Marcel Carné’s sweeping, yearning, and ravishing film warns that romantic entanglement is nothing but a bog in which we all eventually get stuck.
After two seasons of extreme human toil and relentless zombie carnage, it remains a frustrating mixed bag of intense highs and melodramatic lows.
From Liberty Valance to Daniel Plainview, Hollywood has always loved a good bastard.
A brilliantly macabre examination of evil seamlessly infecting those passionless souls indifferent to the threat of violent political transition.
The Dardennes’ singular story of survival and relentless persistence burns with the kind of immediacy that will make it forever relevant.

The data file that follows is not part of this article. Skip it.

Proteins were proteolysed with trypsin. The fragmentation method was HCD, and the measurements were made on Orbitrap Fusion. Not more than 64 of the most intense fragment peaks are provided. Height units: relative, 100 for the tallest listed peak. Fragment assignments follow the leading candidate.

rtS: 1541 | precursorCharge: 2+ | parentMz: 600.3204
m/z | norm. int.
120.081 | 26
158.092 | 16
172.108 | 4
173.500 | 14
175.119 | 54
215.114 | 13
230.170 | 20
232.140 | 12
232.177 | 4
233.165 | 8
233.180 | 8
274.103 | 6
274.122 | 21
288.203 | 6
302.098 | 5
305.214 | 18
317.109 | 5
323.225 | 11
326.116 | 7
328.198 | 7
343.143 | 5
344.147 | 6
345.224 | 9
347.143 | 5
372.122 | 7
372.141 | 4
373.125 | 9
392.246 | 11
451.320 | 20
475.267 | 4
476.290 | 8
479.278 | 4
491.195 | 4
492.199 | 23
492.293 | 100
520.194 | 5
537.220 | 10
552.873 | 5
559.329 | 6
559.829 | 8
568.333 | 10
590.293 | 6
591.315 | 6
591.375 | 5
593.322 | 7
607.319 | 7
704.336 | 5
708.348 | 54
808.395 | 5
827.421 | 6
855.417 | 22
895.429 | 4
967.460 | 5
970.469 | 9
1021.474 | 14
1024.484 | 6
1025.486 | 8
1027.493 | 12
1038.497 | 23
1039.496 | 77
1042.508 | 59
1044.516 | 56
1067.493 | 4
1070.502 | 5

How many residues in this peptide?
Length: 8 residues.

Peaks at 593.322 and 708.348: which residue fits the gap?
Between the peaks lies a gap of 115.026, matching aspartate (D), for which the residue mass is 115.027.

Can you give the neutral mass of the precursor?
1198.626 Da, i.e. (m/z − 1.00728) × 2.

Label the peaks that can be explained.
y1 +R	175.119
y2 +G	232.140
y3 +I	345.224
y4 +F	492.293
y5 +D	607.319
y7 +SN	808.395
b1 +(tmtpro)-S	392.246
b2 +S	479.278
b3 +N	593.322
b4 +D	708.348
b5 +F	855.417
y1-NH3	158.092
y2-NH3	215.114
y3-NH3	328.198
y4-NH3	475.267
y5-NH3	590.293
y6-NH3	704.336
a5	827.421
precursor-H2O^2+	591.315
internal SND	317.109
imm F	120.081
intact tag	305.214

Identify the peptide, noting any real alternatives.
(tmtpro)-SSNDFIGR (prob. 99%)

Red Hook Summer mostly feels like a series of vignettes where the focus is a boy’s evolving sense of community, faith, and family.
It’s hard not to get a little nostalgic while trying to determine one’s favorite films of all time.
Russell’s kinetic head trip about the dangers of scientific self-indulgence comes to high definition in a forgettable package.
Great protest art like Gillo Pontecorvo’s classic film will always be necessary.